What’s going on with my voice? Videostroboscopy can help!

Is your voice not what it used to be?

Are you losing your voice frequently, experiencing hoarseness, or persistent strain?

Has an Ear, Nose, and Throat doctor (ENT) indicated that nothing is wrong with your vocal cords themselves?

A videostroboscopy assessment will provide a more detailed analysis of your vocal cords while you are producing sound and will help give you information on what is causing your voice issues so that changes can be made.

What Exactly is Videostroboscopy?

Videostroboscopy is a much more sensitive tool and more helpful in identifying subtle issues happening with the voice compared to other techniques, such as rigid or flexible transnasal laryngoscopy with continuous light sources (these tools are used through the nasal cavity). Videostroboscopy (through the mouth) provides a more detailed view than these other techniques and can reveal problems with the vocal cords such as growths, or irregularities in the vibration pattern or movement of the cords themselves.  Muscles surrounding the cords are viewed to see if they are working when voicing occurs.  The color of the cords and surrounding muscles is viewed to see if there is redness or swelling, and you can see if one cord is engaging more than another to make the voice work.  Videostroboscopy provides key elements in voice assessment to assist in a plan for voice recovery.

How Does Videostroboscopy Work?

Videostroboscopy uses a flashing light source to create a slow motion view of vocal cord vibration. Vocal cord vibration is very fast – the “slow motion” view is actually taken from many successive rounds of vibration. This unique viewing allows the voice care team to look at how each vocal cord vibrates during the different phases of the vocal cord’s vibration cycle, allowing for clear identification of smaller abnormalities in vocal cord movement that are unable to be observed using any other technique. From this information, therapy sessions to improve voice use can be prepared so that your intervention can be individualized and suited to your own specific needs.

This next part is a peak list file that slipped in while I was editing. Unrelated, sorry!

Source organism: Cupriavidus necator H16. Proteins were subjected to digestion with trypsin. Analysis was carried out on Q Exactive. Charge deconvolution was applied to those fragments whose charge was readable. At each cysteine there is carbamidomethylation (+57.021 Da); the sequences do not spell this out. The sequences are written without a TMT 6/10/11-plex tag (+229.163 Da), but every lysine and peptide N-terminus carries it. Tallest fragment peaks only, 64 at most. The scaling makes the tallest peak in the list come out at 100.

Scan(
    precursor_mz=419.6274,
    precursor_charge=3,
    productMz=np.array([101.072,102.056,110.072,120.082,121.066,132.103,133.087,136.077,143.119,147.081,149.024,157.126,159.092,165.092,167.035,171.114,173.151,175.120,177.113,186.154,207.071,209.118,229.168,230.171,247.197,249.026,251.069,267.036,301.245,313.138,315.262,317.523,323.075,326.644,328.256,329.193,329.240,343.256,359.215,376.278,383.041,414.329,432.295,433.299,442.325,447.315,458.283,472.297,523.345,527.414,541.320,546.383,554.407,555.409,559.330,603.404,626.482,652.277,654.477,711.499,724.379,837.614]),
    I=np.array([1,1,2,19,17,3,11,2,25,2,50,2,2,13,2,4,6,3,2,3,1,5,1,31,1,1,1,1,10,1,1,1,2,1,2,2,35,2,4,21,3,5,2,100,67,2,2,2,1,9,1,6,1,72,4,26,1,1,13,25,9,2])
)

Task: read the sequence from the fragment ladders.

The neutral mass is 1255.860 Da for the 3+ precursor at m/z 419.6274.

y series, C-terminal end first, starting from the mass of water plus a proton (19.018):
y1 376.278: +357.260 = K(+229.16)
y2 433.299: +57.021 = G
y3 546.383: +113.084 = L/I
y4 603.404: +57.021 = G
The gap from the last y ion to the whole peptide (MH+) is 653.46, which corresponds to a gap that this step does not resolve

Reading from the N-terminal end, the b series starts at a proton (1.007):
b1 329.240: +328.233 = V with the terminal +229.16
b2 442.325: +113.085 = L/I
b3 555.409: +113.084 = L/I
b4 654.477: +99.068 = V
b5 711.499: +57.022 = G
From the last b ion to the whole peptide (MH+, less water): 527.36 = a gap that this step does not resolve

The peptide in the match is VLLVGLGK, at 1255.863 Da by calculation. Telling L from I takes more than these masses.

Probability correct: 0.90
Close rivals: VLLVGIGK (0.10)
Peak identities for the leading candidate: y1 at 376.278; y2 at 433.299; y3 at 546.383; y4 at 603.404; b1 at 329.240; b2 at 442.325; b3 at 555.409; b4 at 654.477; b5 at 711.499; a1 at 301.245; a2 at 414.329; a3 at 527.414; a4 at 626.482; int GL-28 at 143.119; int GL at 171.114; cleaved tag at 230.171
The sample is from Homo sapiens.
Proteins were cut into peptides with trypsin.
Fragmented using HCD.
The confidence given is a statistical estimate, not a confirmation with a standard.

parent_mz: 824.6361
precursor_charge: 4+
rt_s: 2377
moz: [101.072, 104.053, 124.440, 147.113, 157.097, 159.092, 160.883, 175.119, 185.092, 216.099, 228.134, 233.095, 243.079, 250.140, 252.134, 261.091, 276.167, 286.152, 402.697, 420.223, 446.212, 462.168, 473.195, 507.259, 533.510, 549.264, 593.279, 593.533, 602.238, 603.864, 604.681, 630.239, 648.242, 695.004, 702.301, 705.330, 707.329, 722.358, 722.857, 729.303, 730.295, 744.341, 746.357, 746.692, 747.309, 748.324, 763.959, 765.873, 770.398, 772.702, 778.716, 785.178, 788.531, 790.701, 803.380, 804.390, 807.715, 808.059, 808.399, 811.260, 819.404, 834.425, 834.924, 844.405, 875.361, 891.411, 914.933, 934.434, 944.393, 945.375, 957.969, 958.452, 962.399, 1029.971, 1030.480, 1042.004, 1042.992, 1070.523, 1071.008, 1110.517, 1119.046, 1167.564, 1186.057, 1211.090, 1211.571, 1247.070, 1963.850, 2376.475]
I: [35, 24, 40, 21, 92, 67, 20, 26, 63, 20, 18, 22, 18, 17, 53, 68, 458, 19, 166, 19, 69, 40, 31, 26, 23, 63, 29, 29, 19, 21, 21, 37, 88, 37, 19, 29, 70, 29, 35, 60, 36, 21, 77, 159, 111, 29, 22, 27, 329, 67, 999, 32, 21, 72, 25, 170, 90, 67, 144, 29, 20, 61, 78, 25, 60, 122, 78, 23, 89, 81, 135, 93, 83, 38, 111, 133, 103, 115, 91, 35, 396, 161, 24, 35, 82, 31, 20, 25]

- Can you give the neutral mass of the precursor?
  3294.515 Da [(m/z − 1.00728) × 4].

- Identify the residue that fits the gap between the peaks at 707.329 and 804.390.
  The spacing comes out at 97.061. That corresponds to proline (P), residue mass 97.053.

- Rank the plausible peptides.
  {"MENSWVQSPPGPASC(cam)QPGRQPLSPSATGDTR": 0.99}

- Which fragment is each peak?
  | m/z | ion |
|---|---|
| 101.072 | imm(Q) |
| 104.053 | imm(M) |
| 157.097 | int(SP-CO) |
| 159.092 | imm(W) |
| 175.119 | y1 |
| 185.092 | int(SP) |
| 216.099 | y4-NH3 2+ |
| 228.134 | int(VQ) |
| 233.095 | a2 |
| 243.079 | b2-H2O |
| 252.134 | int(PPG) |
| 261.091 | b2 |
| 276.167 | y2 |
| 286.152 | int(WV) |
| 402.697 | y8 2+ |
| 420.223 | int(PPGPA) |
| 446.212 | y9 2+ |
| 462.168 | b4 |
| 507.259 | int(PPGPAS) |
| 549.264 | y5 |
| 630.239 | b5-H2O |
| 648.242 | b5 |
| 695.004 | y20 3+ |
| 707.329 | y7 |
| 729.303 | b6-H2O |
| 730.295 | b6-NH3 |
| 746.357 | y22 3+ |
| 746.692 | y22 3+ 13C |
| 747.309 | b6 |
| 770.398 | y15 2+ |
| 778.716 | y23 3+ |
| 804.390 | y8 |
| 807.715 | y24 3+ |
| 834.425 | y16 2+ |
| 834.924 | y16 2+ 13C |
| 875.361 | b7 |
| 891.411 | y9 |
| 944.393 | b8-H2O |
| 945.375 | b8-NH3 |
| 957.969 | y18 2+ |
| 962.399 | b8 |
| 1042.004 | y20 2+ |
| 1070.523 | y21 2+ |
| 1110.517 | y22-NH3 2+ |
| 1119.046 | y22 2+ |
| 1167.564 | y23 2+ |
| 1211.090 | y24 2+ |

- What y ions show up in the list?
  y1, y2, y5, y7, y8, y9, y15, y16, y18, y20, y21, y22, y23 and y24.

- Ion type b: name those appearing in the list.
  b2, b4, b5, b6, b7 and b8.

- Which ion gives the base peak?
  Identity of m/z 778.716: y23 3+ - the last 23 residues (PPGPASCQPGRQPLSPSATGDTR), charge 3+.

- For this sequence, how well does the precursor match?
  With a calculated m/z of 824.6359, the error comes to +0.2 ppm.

Here is an example of a videostroboscopy analysis and how it looks when the vocal cords are viewed this way.

Who is a Candidate for Videostroboscopy?

Videostroboscopy is highly recommended when a voice disorder is due to abnormalities that affect vocal cord vibration. These abnormalities can include:

  • vocal cord scarring
  • a mass (cyst, polyp, nodule)
  • incomplete closure of the vocal cords
  • abnormal vocal cord vibration
  • asymmetrical/uneven movement of the vocal cords

At S.L. Hunter SpeechWorks we have a comprehensive Voice Lab where our voice team will assess your needs using both instrumental and non-instrumental equipment.  Our Voice Lab offers state-of-the-art videostroboscopy equipment to fully analyze your vocal issues.  Call us today or check out our voice lab for more information.

LindaSaarenvirta-220Linda Saarenvirta is a speech-language pathologist who has been practicing for over 20 years in the healthcare field.  She has worked with a variety of communication disorders and clients of all ages.  She is extremely passionate about voice therapy and enjoys helping clients achieve their vocal needs.  Her client centered approach to therapy ensures all clients maximize their potential and achieve their goals.

I’ve had voice loss for 2 weeks! What Can I do?

Losing your voice can be a scary thing.  Voice loss or laryngitis happens when your vocal cords become inflamed from overuse, infection, or irritation.  If you’re wondering about the severity of your voice loss, the Mayo Clinic has excellent information on symptoms and causes.

If you experience voice loss (laryngitis) for 2 weeks or longer, you should seek medical advice from an Ear, Nose, and Throat doctor (ENT) to examine the cause of the persistent voice loss.

Short-Term Tips for Managing Your Voice Loss